His was a face that popped up, timidly, among the swirl of events nearly two decades ago that sunk the televangelism empire of Jim and Tammy Bakker, splitting their marriage and sending the father to jail.
For young Jay Bakker, the only son of the infamous couple, the collapse was more than frightening.
“It was terrifying,” he says. “We had to move out of our houses. We had to leave. My friends weren’t allowed to play with me anymore because usually their parents had worked for my parents.
And the people who had taken over my dad’s church said, “You can’t be seen with the Bakkers. You can’t be around them or anything.”
All the people who had glommed onto “The PTL Club” “to get their 15 minutes on the couch with my dad – I thought they were all these loving, great people – all of a sudden didn’t want to have anything to do with us either,” he says.
So Jay Bakker moved all over the country for a couple of years, only to cope with more pain – his father was sentenced to prison in 1989; his parents divorced in 1992. But notoriety followed him.
“Different schools, different things,” he recalls. “I would get in fights in school because I remember one guy asked me how my dad likes getting raped in prison.”
How did he get through it all?
“Well, lots of booze got me through it for a little while,” he says sardonically.
More recently, he started his own church called Revolution, which met in an Atlanta barroom with its own attitude. It’s the subject of a new documentary series, “One Punk Under God,” subtitled “The Prodigal Son of Jim and Tammy Faye,” starting Wednesday on the Sundance Channel.
Starting a church may be the last thing expected of Bakker, who was profoundly disillusioned by what happened to his parents.
“For a while, I thought God hated me, and the church hated me, seeing everything that my parents went through and going through prison,” Bakker says. “I left the ministry completely and didn’t want anything to do with Christianity or the church because I just felt judged all the time. I didn’t feel comfortable with God in my life.”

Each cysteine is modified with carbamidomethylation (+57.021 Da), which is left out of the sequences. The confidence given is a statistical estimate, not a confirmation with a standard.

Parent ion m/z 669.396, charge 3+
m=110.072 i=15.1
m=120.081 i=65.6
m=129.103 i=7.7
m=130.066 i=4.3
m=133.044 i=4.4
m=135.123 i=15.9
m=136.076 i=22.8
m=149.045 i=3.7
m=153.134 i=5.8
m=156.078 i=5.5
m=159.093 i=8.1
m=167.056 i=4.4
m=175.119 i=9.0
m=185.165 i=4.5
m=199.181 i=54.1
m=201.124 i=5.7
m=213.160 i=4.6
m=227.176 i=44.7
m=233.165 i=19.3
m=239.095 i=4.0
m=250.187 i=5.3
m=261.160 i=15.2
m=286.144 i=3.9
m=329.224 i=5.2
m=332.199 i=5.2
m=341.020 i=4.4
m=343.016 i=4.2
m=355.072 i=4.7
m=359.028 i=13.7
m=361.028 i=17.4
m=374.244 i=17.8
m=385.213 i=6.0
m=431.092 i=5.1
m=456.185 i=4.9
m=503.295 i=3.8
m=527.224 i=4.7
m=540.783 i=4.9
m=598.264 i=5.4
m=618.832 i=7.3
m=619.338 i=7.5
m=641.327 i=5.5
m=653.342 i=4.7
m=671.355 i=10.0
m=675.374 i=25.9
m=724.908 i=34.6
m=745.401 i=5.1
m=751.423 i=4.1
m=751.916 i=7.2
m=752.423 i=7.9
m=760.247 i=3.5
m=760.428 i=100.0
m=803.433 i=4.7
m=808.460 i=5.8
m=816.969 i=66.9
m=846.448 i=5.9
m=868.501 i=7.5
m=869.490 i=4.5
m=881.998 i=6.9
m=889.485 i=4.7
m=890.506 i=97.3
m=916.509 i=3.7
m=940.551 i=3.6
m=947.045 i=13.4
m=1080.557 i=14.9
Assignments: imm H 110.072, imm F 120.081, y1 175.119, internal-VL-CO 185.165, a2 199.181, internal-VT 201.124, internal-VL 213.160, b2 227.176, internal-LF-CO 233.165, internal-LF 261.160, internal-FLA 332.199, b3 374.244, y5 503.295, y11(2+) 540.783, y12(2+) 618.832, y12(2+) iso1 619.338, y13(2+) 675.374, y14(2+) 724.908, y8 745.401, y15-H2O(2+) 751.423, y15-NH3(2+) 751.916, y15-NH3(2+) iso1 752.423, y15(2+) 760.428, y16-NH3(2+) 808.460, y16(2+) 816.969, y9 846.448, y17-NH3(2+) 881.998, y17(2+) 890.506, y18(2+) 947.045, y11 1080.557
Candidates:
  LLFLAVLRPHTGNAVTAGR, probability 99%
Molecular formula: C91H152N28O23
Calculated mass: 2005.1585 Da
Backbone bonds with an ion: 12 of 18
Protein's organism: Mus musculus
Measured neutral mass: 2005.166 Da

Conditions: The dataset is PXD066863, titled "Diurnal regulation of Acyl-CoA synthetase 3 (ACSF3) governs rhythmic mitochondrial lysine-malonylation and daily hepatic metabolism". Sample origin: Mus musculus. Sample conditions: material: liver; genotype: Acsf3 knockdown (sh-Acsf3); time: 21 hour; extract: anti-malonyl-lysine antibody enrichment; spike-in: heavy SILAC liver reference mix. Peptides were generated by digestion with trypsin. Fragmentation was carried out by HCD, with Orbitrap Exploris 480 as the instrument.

Eventually, he “started realizing that there’s so much more in the Bible about love and hope than there is about condemning and judging,” Bakker says. “It drove me to want to make a difference. ”
From the beginning, he knew he wanted to do something different from the traditional Christianity he had known.
“I think a lot of people hear `Christianity,’ and they think abortion, gays and Republicans,” Bakker says. “That’s not my brand of Christianity.”
His aim is “hanging out with people who might feel like they’re outcast,” he says, “and loving people where they’re at and trying to make a little bit of a difference in this world, trying to make people aware of what loving your neighbor is.”
And that might be as simple as “not buying sneakers made in a sweat shop,” he says. Or “trying to help Third World countries and looking at things where people are really suffering rather than these little hot-button issues.”
One dramatic arc in the six-part series has him alienating some of his financial backers by supporting gay marriage.
Reaction from his famous parents to his religion – and the documentary series – has been mixed. “My mom’s been all about it,” says Bakker. “She loves cameras.”
She has, after all, previously worked with the production team of World of Wonder before – first on the 2000 feature “The Eyes of Tammy Faye,” then on the series last year that followed her initial diagnosis of cancer, “Tammy Faye: Death Defying.”
But, Bakker says, “my dad was a little stand-offish.”
In the series, young Bakker is seen leaving multiple messages to his father, who has remarried and has a new religious TV show broadcasting from a restaurant in Branson, Mo. Eventually, the two get together, but their emotional reunion is saved for TV cameras serving double duty: a very special episode of “The New Jim Bakker Show” and a turning point for “One Punk Under God.”
“He was a little worried,” the young Bakker says of his dad. “He was like, `You know, the church might not accept you.’ And I’m like, `Well, they really never have, Dad.'”
For one thing, the young Bakker, in his tattoos and piercings, looked more like a punk rock musician than any kind of pastor.
But what may scare away the traditional televangelism crowd tends to attract his own congregation of younger people looking for some spirituality and truth without the conventional trappings and prejudices of the traditional church.
None of his young congregants seems put off by the fall of “PTL” and the scandals of his family.
“A lot of the kids and the people I work with are too young to even remember my parents.” Bakker says. “You’ve got to remember, I was 11 years old when all that happened, and I’m 30 now. So, you know, I think the media really focuses more on that than anything.”
Indeed, one scene in the series, involving a radio interview with Bakker, shifts almost entirely toward the sins of the father.
For his own broadcasting plans, the prodigal son may try radio or podcasts. But mostly he will avoid the methods of his parents. Says Bakker: “I don’t ever see televangelism being in my future.”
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